Alongside J.J., several classmates from Ms. Mejia’s 5th grade class at Quil Ceda also won the contest. Amos Carpenter, Kane Hatch, KayDee Wilson, Levi Degreave, and Emma B. also turned in stunning samples. KayDee, Kane and Amos drew wildlife in the traditional Salish style, while Levi, Emma, Noelani Cultee (4th grader at Pinewood Elementary) and Dylan Jones-Moses (5th grader at Sunnyside Elementary) created beautiful samples of everyday life and nature.
Dylan, grandson of Don Jones, and a member of the Suquamish tribe, accompanied by several members of his family who rooted him on while he painted, delivered a sweeping panoramic view of Mt. Pilchuck. “I like being outdoors and love animals. This view is of Mt. Pilchuck from my cabin nearby.” His mother, overjoyed to find out her son Dylan had won the art contest, said, “We were over the moon and super proud of Dylan for this accomplishment. The picture he drew has a lot of meaning to him. He’s an eagle chaser. He loves watching them and has spotted 50 so far.”
Nadine Foster, grandmother of Amos Carpenter, and Tulalip tribal member, was grateful for the opportunity for her grandchild to show off his artwork. “Many members of our family are artists; his grandpa, my daughter, and various grandchildren. They sit around my dining room table sometimes just creating art.” Amos, for his part, was excited to be chosen because, as he stated, “My family is really proud of me. My art has a lot of meaning about the Salish culture and people from here.”
Kane, also a Tulalip tribal member, said his art represents “the strength of my Grandma Molly. Even though she was a hummingbird, I drew her as wolf. My family always mentions her and how she would want me to do my art.”
KayDee said her “art makes her feel calm when [she’s] drawing it and looking at it.”
Emma B., a Kainai tribal member from South Dakota, explained her art panels “are the meaning of wild; fire, water, flowers blooming, rain. Fire can be angry, water calming, rain refreshing and the flowers, see how they are growing and spreading out? I’m glad I made my mark here, for others to see.”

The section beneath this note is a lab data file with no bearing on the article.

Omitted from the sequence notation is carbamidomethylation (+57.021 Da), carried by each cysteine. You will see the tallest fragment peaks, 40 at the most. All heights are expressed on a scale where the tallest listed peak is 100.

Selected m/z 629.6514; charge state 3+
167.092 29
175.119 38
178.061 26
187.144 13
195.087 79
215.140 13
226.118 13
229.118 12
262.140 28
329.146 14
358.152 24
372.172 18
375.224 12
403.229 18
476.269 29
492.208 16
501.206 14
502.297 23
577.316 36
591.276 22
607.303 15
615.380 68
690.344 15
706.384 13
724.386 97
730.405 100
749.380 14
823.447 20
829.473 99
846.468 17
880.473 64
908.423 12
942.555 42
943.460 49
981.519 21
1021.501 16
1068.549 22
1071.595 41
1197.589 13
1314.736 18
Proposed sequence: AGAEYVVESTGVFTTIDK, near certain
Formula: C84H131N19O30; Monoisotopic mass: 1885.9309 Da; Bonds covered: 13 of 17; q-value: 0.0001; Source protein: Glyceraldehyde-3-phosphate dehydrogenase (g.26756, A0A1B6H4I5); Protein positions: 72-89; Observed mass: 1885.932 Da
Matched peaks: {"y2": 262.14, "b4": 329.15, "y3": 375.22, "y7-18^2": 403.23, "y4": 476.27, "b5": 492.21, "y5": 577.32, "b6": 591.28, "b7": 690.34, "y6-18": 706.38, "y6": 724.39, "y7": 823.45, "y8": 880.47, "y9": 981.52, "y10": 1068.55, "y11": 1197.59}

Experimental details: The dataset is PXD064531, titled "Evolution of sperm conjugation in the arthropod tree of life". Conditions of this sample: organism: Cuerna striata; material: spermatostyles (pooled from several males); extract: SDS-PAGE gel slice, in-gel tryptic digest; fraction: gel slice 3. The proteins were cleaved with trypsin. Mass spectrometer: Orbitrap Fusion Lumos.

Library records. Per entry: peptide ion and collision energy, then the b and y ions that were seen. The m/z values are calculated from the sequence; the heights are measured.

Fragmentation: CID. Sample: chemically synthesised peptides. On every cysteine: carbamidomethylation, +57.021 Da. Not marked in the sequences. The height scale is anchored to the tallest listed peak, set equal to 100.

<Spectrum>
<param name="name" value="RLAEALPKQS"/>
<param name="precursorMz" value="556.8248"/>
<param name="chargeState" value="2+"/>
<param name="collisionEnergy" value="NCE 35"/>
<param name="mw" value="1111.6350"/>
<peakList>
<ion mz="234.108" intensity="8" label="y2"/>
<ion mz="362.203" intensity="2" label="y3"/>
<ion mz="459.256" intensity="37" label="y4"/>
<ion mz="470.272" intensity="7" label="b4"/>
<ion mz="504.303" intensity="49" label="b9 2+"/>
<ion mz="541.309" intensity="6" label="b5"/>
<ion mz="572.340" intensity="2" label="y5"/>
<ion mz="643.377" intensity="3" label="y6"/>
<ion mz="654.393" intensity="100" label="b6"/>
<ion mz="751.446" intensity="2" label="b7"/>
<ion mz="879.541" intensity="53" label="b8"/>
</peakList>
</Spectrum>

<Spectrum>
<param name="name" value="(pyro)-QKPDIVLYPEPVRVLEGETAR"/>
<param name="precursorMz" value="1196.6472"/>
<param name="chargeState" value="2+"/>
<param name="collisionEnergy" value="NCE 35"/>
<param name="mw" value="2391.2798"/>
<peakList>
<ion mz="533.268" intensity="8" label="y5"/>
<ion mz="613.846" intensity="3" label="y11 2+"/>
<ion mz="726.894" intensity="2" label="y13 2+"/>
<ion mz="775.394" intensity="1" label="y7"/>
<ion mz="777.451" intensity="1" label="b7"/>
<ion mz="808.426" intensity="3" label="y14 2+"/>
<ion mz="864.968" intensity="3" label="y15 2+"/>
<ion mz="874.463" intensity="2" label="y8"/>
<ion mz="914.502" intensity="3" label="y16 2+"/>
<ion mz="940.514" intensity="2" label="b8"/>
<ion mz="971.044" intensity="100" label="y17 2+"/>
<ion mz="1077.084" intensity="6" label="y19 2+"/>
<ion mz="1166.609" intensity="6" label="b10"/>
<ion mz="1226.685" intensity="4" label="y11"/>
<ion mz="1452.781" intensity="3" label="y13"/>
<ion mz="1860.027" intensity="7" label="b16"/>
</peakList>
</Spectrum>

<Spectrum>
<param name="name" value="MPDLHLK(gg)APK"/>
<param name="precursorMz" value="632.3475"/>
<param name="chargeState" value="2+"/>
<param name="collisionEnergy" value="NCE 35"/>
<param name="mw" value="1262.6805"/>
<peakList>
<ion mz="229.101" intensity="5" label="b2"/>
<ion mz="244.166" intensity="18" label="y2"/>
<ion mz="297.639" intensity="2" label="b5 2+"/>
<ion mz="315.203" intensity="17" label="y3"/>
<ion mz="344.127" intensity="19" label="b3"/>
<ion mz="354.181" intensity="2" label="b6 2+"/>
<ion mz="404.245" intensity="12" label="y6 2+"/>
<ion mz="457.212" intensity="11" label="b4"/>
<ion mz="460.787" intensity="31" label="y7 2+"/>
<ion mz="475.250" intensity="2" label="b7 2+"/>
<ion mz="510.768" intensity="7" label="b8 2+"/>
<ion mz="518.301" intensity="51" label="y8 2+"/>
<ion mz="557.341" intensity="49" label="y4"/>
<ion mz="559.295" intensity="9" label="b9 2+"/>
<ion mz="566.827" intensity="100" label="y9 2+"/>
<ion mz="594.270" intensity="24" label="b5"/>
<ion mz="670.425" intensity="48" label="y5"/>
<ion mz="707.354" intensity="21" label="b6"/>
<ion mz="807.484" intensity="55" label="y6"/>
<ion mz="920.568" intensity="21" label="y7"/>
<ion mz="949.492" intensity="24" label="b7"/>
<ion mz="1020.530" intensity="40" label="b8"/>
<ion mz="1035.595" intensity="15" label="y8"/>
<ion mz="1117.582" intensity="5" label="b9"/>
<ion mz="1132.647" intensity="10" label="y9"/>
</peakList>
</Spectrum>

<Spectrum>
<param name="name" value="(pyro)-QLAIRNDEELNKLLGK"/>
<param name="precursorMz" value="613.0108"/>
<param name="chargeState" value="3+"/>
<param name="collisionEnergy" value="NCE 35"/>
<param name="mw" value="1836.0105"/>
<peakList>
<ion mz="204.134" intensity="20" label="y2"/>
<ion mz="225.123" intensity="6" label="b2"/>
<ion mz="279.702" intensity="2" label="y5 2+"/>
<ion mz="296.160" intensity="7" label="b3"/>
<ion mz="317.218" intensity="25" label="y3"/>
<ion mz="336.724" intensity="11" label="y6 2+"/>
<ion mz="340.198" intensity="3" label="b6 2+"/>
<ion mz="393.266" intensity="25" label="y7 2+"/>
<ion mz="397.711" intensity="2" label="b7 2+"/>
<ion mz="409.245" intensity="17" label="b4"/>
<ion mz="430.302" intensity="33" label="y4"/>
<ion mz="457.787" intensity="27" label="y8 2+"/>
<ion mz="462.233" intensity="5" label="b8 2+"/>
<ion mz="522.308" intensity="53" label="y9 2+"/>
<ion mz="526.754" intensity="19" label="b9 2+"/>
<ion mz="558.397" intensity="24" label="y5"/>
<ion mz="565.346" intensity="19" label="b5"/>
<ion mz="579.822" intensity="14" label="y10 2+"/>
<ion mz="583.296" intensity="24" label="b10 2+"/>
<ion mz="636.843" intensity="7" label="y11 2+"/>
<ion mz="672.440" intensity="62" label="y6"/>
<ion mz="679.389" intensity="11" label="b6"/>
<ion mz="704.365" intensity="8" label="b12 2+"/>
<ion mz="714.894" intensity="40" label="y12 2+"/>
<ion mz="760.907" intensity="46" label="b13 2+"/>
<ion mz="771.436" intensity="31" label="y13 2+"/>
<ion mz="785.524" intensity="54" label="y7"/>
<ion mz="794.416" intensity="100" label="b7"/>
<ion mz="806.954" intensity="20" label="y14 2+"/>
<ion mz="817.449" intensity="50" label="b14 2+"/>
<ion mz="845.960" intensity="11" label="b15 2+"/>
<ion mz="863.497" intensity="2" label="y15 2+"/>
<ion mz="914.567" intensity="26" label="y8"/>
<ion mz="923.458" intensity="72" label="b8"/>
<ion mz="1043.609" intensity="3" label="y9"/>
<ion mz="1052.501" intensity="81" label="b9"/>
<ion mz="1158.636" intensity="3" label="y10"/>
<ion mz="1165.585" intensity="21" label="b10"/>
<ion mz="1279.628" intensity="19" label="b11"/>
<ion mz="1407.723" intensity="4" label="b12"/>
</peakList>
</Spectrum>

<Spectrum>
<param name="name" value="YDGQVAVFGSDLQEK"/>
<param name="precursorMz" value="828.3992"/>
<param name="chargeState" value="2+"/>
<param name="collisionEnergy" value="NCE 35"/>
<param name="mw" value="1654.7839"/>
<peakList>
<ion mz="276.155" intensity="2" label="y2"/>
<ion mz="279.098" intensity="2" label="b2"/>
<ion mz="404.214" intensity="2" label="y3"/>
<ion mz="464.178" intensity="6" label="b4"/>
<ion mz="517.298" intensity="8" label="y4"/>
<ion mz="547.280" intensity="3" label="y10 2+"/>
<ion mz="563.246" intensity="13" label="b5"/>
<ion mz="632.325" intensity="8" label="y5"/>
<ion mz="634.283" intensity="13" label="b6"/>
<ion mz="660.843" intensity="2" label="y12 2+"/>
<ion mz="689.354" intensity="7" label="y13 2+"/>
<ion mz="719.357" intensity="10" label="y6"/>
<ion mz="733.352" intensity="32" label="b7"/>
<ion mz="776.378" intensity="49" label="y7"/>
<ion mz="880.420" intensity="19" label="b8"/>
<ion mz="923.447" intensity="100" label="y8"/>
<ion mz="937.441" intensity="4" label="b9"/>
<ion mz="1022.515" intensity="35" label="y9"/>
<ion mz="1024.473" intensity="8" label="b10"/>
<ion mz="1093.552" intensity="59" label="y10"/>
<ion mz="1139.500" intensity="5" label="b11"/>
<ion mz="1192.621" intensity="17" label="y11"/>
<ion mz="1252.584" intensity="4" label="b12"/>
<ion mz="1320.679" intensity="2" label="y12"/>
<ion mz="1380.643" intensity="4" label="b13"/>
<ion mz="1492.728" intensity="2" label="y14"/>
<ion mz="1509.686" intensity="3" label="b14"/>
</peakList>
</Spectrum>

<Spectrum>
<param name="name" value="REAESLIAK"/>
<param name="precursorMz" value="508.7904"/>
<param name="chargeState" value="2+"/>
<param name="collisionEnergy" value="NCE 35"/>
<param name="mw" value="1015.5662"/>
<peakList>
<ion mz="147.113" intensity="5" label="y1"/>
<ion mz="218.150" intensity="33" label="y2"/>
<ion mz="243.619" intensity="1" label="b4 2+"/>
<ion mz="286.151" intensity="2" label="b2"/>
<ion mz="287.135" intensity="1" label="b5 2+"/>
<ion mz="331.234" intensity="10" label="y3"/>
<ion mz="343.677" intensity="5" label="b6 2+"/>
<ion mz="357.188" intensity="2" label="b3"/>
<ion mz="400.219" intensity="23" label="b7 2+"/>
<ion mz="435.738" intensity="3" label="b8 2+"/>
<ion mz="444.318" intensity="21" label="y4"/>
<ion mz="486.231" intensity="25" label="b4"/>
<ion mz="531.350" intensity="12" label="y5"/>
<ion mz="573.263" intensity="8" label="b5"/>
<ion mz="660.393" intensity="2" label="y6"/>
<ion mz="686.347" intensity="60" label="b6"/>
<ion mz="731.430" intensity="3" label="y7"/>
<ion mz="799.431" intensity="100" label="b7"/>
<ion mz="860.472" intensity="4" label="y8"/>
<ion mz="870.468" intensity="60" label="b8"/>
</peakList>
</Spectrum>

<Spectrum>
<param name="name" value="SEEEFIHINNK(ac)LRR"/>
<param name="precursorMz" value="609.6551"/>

Tulalip tribal member, Noelani Cultee, reminisced about her artwork being a memory of “what I saw on the beach when I was little. I drew the canoes rowing in an ‘S’ shape because my mom and dad told me stories about them.”
When asked what the symbols in his artwork represented, Levi said that the eagle “shows that Nature is strong. The drummers and people listening in the longhouse have their music go upwards, the background shows the cedar forests and snow in the mountains.” Levi would like the caption for his panel to read: “We Are All Together In One Place.”
“I couldn’t agree more with Levi’s caption, which is the purpose and beauty of the C.R.E.A.T.E. Space,” added Monica Holmes. “It’s a place where youth can be together, creating art to heal, to express what’s inside of them, to grow and to learn positive ways to be peaceful within themselves and among others.”
The children’s murals will be on permanent display at the C.R.E.A.T.E. Space, offering inspiration and a meditation outlet for any in need. The C.R.E.A.T.E. Space’s grand opening is on Friday, February 9th from 11:30a.m. – 5:00p.m., located on the 2nd floor of the Tulalip Youth Center. It’ll be open house style for the entire community. All are welcome to attend.